What's not so good?
As we've already touched on, a lid costs extra which is a little tight. The arm's height can't be adjusted which means you will need to choose other cartridges carefully. Compared to some of the other models in this list, the LP5 can feel a little rough and ready and there are some designs for similar prices that have a slightly more delicate and refined presentation. This is still another fine choice at the price though.
Edwards Audio Apprentice Mk2, approx. $600
Edwards Audio is the affordable wing of British audio brand Talk Electronics. They now produce a range of turntables of which the Apprentice Mk2 and Apprentice Lite Mk2 are the newest members. Both models are identical in plinth and basic setup but the Lite uses a simpler tonearm. Both models look smart and minimalist and the sculptured plinth is a nice touch. One interesting feature of both units is the platter. It might look like glass but it is in fact acrylic and designed to work without any form of mat.
The Edwards is a simple piece of kit but everything that goes into it is of extremely good quality and this results in a player that delivers an extremely honest and open performance with just enough fun to make it consistently engaging. The materials used in the Apprentice Mk2's construction result in it sounding lively and clear with less sense of congestion to busy music. You can also select from some factory specified upgrades to boost performance and the arm used on the Edwards should support a few different cartridge choices.
What's not so good?
In the USA, the Edwards is something of a rarity which can make hearing it in the first place quite tricky. This is also a simpler design than many rivals on this list and this means that it doesn't have a phono preamp on board meaning you'll need to have one already or budget for one in your purchase. Otherwise, only the presence of some even more talented models on this list really counts against it.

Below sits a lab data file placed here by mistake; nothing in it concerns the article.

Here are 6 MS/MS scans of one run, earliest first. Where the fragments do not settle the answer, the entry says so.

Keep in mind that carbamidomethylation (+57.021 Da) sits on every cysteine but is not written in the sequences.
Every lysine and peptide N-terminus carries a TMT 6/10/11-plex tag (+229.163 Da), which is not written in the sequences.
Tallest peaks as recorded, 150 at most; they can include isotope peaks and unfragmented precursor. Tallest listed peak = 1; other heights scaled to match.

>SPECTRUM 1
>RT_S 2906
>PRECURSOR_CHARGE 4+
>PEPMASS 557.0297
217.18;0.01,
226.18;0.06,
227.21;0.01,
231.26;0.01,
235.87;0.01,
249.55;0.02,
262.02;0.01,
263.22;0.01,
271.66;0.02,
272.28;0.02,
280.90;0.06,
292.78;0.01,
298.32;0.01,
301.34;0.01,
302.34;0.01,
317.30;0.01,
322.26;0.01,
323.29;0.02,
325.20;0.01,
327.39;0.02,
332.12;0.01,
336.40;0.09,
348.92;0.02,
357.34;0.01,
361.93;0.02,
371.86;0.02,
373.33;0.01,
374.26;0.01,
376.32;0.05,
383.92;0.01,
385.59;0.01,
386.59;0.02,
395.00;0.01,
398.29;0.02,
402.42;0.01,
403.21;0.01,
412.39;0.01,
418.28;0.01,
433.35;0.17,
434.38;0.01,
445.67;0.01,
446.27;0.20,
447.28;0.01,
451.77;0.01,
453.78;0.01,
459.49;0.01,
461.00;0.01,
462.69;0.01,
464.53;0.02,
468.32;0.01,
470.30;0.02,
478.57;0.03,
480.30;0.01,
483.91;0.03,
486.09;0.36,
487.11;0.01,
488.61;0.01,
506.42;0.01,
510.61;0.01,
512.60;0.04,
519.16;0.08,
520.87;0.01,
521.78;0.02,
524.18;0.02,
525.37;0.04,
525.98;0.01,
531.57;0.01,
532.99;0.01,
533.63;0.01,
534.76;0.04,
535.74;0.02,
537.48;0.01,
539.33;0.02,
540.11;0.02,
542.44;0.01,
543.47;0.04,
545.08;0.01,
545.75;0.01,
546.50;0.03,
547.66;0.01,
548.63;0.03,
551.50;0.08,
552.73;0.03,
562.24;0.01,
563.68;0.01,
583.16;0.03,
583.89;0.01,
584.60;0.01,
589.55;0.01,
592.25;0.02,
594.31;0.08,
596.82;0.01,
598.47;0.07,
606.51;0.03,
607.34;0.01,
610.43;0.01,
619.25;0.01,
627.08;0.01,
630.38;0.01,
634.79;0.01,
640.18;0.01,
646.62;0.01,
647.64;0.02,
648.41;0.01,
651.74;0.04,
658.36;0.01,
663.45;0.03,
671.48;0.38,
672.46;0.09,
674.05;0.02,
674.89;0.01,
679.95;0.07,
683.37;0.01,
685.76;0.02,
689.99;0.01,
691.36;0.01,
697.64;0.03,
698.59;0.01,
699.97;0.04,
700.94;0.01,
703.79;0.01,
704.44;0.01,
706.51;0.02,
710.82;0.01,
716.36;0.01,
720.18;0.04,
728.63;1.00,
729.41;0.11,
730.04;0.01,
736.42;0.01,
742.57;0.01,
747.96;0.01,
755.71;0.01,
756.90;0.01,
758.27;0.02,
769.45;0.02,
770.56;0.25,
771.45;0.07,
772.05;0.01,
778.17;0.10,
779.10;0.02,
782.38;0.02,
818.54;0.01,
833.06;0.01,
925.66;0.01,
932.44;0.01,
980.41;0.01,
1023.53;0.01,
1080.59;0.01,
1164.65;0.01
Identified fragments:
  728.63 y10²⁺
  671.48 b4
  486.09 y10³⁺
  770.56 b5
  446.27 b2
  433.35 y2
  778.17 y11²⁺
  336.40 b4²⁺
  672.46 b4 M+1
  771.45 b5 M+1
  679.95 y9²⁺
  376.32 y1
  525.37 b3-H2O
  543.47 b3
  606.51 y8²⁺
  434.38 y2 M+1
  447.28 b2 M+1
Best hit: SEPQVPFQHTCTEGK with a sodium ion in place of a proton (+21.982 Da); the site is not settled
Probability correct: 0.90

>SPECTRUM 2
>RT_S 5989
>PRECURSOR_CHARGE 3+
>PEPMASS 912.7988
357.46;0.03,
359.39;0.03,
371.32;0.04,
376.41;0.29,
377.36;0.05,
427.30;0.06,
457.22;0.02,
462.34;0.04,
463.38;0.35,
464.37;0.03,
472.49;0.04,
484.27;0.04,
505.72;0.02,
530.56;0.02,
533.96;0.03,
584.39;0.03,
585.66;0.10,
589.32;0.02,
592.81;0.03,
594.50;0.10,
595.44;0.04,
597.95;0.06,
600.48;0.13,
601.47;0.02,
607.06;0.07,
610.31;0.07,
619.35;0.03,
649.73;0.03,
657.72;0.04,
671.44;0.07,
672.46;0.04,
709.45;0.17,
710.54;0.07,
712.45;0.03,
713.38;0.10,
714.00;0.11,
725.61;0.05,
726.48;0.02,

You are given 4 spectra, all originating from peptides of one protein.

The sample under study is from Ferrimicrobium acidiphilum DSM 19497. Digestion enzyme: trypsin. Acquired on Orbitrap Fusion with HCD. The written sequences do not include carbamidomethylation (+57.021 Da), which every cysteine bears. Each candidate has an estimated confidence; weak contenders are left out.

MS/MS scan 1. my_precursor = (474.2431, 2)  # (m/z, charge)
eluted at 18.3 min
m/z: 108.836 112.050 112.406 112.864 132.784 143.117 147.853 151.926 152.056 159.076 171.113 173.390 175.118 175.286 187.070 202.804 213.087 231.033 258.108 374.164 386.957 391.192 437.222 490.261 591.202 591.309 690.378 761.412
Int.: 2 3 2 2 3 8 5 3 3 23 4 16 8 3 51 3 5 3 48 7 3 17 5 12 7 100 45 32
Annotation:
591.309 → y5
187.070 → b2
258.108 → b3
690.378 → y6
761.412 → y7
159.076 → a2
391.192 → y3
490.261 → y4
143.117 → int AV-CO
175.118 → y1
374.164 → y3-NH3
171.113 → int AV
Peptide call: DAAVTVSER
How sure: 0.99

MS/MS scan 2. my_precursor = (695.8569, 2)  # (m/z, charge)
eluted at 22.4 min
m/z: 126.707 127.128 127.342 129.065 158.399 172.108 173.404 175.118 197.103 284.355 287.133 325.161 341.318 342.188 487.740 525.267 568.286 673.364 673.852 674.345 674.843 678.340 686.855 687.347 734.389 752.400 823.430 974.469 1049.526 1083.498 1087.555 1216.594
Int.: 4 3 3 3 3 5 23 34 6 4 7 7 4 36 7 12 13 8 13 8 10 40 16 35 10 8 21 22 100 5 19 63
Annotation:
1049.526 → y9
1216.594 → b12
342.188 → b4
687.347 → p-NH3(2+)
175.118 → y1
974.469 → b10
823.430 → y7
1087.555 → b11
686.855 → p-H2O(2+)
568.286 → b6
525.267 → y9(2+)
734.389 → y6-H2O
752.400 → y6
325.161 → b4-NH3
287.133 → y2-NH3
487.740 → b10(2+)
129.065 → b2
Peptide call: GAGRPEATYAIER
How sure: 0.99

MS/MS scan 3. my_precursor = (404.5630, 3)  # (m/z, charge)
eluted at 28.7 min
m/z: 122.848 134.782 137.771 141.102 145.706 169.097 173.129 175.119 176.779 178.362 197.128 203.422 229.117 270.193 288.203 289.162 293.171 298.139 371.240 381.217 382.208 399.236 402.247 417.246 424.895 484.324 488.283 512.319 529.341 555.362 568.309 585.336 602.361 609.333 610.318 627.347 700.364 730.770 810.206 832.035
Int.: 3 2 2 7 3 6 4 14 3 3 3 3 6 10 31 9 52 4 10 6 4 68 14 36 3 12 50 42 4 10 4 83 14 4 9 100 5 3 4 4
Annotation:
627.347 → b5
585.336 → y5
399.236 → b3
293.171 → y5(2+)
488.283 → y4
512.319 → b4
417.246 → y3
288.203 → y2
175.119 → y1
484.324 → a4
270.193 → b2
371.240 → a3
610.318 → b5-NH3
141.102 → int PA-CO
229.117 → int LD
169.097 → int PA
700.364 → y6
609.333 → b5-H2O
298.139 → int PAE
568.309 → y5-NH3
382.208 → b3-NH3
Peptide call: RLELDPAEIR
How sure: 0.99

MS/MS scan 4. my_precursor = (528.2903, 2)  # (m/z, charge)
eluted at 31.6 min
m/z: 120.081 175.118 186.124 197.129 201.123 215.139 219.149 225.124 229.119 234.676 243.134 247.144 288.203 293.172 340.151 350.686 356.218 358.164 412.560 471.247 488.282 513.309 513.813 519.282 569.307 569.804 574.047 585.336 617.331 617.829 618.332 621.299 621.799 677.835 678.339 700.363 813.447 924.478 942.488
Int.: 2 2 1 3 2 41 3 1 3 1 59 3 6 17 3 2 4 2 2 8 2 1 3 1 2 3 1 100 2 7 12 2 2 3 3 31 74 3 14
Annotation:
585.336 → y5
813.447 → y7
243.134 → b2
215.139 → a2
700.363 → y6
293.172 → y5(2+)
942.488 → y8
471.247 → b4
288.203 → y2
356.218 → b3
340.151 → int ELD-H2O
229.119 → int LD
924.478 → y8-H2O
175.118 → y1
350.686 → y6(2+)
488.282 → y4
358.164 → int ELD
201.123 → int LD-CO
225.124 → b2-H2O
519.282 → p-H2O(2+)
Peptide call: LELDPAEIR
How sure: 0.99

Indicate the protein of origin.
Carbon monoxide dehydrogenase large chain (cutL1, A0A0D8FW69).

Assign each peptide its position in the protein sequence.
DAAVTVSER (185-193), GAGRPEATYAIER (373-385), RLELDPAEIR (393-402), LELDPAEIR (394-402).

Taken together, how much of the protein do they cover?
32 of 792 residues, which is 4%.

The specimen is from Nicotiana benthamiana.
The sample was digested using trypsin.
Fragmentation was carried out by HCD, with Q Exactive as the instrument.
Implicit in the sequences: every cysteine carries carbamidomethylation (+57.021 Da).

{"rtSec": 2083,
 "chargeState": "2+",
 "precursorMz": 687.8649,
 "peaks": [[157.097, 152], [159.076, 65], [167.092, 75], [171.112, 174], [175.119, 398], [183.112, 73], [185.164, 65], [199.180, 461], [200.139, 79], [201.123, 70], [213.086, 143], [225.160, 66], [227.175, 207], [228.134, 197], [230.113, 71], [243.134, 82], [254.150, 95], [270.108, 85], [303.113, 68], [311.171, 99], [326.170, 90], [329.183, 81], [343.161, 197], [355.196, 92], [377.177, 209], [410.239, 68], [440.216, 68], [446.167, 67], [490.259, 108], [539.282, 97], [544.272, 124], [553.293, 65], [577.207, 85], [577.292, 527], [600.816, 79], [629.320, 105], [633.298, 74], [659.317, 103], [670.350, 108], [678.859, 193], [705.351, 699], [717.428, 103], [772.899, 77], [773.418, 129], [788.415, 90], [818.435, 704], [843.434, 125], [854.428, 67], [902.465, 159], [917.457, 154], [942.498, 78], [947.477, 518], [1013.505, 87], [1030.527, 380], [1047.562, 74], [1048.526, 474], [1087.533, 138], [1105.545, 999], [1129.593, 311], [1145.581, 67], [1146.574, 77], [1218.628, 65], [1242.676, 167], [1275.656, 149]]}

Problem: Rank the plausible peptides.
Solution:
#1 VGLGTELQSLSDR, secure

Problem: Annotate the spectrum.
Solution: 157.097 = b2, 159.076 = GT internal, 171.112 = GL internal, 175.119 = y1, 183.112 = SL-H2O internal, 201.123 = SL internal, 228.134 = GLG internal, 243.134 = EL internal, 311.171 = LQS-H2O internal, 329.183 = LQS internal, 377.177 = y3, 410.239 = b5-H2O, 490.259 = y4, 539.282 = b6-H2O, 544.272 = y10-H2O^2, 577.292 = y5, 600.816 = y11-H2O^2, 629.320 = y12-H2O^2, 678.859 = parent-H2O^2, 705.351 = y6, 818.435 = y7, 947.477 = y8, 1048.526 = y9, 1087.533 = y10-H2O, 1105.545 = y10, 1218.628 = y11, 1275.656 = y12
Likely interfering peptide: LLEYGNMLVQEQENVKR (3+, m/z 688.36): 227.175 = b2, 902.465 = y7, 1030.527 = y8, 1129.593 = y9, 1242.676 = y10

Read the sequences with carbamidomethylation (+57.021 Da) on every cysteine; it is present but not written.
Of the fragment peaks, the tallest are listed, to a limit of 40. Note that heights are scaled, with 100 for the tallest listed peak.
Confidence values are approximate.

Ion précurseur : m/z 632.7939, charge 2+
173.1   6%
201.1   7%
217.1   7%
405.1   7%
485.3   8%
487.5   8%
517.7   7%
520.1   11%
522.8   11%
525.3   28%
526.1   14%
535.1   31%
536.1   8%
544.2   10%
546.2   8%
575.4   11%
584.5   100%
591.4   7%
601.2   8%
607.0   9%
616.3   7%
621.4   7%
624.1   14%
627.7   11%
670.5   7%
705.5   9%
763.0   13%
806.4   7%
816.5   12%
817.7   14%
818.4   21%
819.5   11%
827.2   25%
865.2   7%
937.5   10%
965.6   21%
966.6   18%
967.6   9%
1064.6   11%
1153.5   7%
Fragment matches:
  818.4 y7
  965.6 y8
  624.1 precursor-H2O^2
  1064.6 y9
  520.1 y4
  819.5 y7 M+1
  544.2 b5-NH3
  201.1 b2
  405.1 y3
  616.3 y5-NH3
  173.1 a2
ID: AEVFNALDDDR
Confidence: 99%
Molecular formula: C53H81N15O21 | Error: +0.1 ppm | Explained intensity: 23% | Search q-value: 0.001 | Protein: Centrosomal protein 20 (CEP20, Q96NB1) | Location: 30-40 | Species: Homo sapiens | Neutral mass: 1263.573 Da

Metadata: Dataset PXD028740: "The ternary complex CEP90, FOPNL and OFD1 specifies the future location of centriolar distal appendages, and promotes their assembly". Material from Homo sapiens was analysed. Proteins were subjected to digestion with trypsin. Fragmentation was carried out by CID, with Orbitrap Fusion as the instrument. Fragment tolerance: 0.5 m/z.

Elipson Omega 100- TBA
The Elipson has been mentioned in the blog before but is now on sale in Europe, and this French designed and built turntable has been something of a pleasant surprise. With the honourable exception of the cartridge which is an Ortofon model, the Elipson is entirely bespoke and borrows nothing from other models. You also get electronic speed control from the software driven motor assembly and a unique carbon fibre arm that combines the horizontal and vertical bearings into a single 'knuckle' and then applies the antiskate to this point which is pretty clever.
There are three 'levels' of the Omega 100 record player. The basic level is simply a turntable and will need an external phono preamp to function. The Omega 100 RIAA adds a preamp to the chassis making the deck more plug and play while the 'RIAA BT' model takes the preamp and adds the ability to transmit the output via apt-x Bluetooth which may or may not be useful to you but Elipson does at least give you the option whether you want it or not.
The Elipson has been designed over the space of the last few years, taking into account developments at this price point. The result is a beautifully engineered turntable that offers genuinely excellent performance at the price combined with a level of design and build that is also relatively unusual. The existence of three different models adding features also means you have the choice of buying the one with the features you actually need. As a further bonus, thanks to carefully thought out packaging, the Elipson ships almost completely setup which should make life simple for a beginner.
What's not so good?
The Elipson's tonearm is extremely clever and very elegant but does without an armlift, meaning you need to manually place it on and lift it off the record which won't suit everybody. The only other real issue for the Elipson is that it isn't on sale in the USA, which is something that Elipson is working on at the moment.
Ed is a UK based journalist and consultant in the HiFi industry. He has an unhealthy obsession with nineties electronica and is skilled at removing plastic toys from speakers.